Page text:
Sydney-based laser diode manufacturer BluGlass has made the first sale of its innovative distributed feedback laser, demonstrating demand for the cutting-edge technology.
The alpha prototypes of its gallium nitride (GaN) blue distributed feedback (DFB) lasers will be used in the testing and development of innovative technologies, with applications in the defence, aviation, and scientific sectors.
According to BluGlass, its first customer is “a pioneer and fiber-based laser technology”. The first purchase order has been welcomed by the company as a significant strategic step in the development of its laser diodes, although “the revenue for this order is immaterial”.
BluGlass said that demand for single frequency visible lasers, such as GaN DFB lasers, is being driven by quantum sensing, navigation, and computing applications.
For the first purchase order, BluGlass’ laser will operate at a wavelength of 450 nanometers, which is blue light.
BluGlass is one of the first companies in the world to develop viable DFB lasers in gallium nitride through its partnership with the University of California Santa Barbara’s SLEEC Consortium.
BlueGlass chief executive Jim Haden welcomed the first customer order and said it is an important step in advancing the firm’s development agenda.
“Our first customer order of BluGlass prototype GaN DFBs reflects the significant interest in these ultra-precision lasers for quantum, defence, and commercial applications,” Mr Haden said.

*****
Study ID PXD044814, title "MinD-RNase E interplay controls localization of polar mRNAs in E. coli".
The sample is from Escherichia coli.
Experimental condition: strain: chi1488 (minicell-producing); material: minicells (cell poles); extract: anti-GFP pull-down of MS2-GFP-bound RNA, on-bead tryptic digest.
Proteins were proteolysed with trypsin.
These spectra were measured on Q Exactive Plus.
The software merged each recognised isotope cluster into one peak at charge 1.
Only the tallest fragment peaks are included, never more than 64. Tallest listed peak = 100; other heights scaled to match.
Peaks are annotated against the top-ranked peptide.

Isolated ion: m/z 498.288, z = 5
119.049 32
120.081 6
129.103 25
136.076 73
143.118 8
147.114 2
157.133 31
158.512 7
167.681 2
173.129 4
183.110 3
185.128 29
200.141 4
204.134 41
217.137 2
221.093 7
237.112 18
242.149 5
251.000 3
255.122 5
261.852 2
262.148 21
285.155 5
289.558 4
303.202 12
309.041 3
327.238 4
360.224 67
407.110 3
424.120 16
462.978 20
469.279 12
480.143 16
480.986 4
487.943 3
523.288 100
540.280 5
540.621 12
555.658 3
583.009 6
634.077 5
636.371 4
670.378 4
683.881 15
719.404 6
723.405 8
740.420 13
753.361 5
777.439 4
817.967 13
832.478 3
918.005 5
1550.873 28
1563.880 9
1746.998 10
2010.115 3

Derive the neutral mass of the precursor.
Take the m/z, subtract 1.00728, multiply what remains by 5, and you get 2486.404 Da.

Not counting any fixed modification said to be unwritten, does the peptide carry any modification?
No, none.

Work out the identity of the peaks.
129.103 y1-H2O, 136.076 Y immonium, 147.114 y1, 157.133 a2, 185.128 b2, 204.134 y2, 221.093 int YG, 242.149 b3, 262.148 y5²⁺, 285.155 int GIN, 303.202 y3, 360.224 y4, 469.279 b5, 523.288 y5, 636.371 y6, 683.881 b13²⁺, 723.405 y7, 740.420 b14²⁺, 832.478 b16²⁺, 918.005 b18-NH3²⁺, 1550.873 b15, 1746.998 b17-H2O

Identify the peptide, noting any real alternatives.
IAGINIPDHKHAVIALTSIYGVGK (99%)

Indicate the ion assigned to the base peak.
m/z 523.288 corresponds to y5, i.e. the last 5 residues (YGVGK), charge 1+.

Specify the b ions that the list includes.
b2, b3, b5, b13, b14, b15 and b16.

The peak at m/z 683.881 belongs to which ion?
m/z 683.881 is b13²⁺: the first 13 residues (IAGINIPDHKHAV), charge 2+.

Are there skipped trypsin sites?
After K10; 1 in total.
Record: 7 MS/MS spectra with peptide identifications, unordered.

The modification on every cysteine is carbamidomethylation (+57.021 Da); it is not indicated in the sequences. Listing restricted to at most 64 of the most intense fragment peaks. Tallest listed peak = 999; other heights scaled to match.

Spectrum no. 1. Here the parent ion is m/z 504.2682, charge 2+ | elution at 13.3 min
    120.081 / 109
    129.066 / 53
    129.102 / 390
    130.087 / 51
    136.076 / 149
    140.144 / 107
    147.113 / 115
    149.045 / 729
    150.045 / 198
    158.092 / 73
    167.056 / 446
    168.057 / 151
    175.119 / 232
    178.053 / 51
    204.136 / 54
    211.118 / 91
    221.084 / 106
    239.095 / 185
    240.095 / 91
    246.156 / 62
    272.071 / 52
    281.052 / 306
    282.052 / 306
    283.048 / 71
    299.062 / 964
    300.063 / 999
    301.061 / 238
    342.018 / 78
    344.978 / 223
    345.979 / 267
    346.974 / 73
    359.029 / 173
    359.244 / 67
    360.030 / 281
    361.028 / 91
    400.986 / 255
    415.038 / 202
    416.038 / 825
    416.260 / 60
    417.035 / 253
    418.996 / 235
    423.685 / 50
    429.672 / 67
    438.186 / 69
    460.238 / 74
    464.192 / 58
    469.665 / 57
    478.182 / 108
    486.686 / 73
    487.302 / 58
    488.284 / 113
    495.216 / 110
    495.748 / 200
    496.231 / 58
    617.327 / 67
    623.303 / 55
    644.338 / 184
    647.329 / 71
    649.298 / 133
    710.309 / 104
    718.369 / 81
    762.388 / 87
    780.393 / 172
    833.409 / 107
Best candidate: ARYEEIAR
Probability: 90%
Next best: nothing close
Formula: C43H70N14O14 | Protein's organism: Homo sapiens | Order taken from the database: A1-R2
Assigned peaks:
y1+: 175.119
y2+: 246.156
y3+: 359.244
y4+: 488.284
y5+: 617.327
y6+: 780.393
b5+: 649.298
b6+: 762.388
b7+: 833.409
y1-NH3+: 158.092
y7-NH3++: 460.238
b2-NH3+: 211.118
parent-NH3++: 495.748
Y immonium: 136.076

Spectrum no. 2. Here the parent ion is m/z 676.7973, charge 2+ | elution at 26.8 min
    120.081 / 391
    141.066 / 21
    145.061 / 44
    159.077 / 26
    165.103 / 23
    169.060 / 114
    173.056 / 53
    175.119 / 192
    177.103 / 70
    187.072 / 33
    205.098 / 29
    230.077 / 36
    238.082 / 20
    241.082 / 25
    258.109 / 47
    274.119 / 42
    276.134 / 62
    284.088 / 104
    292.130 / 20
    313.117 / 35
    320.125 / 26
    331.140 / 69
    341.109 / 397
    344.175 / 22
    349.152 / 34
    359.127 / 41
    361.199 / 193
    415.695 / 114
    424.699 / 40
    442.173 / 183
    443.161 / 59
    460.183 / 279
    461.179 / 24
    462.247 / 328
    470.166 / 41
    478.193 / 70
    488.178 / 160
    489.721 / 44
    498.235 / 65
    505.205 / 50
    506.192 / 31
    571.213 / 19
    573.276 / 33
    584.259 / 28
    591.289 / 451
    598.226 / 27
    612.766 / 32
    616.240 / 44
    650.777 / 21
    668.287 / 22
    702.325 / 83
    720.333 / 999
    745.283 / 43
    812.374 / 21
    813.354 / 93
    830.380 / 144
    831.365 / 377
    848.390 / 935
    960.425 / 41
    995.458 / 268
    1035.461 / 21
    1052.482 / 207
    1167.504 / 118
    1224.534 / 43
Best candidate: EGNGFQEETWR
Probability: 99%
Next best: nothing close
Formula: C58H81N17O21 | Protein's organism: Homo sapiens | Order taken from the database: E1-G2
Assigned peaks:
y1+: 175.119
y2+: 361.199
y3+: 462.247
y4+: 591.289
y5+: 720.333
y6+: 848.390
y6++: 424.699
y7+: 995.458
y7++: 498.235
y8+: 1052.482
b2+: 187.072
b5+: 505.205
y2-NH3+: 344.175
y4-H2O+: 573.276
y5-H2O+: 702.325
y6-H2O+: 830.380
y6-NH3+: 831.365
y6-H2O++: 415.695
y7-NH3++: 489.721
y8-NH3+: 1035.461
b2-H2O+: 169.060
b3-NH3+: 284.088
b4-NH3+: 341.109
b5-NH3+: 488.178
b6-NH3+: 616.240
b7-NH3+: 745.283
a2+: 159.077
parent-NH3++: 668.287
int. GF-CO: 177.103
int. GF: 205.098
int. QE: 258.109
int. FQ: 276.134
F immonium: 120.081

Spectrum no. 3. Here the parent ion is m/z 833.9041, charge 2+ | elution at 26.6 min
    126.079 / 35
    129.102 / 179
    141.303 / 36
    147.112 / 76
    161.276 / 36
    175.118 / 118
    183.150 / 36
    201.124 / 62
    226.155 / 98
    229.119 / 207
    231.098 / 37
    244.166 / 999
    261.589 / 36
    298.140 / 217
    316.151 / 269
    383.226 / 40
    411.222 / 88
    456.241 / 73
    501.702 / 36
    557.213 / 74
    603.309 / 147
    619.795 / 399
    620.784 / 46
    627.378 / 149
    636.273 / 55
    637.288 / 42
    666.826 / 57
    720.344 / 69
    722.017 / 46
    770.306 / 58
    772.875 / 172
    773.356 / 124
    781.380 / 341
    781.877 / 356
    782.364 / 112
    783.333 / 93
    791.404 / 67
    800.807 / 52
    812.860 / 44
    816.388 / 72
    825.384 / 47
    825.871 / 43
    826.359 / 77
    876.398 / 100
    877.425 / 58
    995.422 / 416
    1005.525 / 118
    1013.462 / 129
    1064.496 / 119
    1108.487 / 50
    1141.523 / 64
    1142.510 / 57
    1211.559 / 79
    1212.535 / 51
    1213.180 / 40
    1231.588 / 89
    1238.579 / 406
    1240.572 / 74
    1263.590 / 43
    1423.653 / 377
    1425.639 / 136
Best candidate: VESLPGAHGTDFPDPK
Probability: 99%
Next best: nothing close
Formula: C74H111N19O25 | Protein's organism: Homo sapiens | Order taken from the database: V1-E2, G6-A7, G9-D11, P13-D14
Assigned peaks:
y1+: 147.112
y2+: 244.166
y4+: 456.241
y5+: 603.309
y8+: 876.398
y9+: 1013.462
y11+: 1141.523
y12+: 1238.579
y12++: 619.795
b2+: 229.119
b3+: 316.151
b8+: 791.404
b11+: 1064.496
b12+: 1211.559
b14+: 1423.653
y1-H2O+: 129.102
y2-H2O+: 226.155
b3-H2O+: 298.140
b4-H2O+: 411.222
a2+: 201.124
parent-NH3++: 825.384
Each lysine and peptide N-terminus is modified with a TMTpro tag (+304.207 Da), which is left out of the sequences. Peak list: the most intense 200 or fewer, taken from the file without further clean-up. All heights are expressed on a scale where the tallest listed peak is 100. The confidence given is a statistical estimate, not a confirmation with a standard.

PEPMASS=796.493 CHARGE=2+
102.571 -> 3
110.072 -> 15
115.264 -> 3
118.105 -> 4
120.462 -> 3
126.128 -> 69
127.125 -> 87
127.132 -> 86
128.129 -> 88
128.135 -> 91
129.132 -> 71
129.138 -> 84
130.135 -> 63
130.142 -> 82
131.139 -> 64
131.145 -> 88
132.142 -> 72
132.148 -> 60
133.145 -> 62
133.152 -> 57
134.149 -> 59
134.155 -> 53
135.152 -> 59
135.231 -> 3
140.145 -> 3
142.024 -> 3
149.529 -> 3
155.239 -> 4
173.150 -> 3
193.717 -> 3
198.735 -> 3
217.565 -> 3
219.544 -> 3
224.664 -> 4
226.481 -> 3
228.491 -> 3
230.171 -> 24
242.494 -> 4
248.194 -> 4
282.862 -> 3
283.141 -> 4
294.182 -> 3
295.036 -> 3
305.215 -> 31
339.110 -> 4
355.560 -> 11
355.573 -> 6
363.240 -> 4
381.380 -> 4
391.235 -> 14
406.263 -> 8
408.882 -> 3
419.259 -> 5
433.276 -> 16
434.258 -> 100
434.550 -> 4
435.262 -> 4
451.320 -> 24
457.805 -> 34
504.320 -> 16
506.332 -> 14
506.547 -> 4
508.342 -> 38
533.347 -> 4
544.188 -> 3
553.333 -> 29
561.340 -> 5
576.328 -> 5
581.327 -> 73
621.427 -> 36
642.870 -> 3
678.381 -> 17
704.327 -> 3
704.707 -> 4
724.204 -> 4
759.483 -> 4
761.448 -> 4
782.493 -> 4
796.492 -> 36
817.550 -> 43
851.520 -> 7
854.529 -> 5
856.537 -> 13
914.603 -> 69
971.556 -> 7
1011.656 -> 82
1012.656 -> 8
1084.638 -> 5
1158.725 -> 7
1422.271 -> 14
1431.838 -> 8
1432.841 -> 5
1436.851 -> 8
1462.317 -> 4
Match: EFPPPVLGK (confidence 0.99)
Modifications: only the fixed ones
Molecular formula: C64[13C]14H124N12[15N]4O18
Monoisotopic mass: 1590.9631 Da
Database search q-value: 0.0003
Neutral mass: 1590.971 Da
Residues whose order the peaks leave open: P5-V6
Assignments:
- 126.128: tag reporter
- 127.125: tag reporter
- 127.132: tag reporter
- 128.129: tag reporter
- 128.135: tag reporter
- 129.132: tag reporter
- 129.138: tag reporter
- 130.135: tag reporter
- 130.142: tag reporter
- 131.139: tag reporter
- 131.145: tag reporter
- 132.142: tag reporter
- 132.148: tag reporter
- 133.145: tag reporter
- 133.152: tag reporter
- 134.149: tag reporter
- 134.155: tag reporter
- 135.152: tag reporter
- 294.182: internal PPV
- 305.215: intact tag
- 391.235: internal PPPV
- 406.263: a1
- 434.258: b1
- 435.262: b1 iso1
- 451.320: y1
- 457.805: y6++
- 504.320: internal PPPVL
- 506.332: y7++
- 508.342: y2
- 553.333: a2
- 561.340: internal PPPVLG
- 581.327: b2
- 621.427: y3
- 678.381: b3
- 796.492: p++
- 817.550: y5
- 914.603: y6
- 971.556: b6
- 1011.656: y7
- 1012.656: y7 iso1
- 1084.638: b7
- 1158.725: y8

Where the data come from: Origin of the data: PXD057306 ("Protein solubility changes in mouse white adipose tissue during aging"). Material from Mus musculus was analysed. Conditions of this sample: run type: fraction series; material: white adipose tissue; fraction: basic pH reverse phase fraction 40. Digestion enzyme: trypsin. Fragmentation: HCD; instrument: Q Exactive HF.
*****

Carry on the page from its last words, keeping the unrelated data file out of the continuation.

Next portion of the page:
“Novel capabilities such as DFB lasers form a key pillar of our growth strategy, and we will continue to leverage our RPCVD technology to enhance BluGlass’ DFB lasers, achieving advanced single frequency performance at blue wavelengths and beyond.”
The lasers have unique characteristics in terms of frequency, beam fidelity, linewidth narrowness, and power that are required to stimulate quantum transitions used in new technologies across advanced robotics, bio-medicine, and atomic clocks used for quantum navigation.
The properties of single frequency visible lasers also has applications in enabling advancing ranging and underwater communications, gas sensing, stand-off threat detection, and high-performance spectroscopy.
The ASX-listed firm is headquartered in Sydney, while its American operations are based out of Nashua, New Hampshire. It has fabrication facilities in Silicon Valley and Boston.
Last October, BlueGlass was named as the only Australian member of the United States Department of Defense’s Commercial Leap Ahead for Wide Bandgap Semiconductors Hub, one of eight Microelectric Commons regional innovation hubs being established.
At the InnovationAus Awards for Excellence held in November, BluGlass won the Australian Hero Award and the Defence, Dual-Use, and Space Award.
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